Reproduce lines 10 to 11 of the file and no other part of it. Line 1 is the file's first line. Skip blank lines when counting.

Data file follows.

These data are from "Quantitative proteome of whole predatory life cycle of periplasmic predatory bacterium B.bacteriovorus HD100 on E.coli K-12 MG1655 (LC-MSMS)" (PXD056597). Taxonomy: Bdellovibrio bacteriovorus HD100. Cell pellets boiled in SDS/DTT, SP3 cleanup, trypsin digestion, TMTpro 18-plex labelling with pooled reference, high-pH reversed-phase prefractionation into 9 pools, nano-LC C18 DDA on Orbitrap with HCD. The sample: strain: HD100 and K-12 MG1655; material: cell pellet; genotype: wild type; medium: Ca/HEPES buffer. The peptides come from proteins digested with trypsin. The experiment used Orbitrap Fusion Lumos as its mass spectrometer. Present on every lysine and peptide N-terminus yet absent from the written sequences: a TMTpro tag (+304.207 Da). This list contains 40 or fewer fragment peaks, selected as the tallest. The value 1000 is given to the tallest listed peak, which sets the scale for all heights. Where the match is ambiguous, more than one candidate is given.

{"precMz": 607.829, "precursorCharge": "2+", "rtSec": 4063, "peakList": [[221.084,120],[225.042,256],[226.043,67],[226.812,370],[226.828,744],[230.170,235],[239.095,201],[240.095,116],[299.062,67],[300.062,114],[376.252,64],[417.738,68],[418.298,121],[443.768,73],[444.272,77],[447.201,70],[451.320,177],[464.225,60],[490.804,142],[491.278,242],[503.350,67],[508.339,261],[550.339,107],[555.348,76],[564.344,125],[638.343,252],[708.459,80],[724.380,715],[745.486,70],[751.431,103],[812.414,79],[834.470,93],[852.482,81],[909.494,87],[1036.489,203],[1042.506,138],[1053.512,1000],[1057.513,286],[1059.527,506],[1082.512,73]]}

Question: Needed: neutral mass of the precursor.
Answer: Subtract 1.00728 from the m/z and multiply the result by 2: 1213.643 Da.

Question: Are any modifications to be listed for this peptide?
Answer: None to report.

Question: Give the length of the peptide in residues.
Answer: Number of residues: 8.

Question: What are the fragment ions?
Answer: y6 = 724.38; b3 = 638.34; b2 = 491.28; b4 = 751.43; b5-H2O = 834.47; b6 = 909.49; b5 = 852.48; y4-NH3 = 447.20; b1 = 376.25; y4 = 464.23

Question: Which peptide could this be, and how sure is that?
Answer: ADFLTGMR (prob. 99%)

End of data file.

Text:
Answer: y6 = 724.38; b3 = 638.34; b2 = 491.28; b4 = 751.43; b5-H2O = 834.47; b6 = 909.49; b5 = 852.48; y4-NH3 = 447.20; b1 = 376.25; y4 = 464.23

Question: Which peptide could this be, and how sure is that?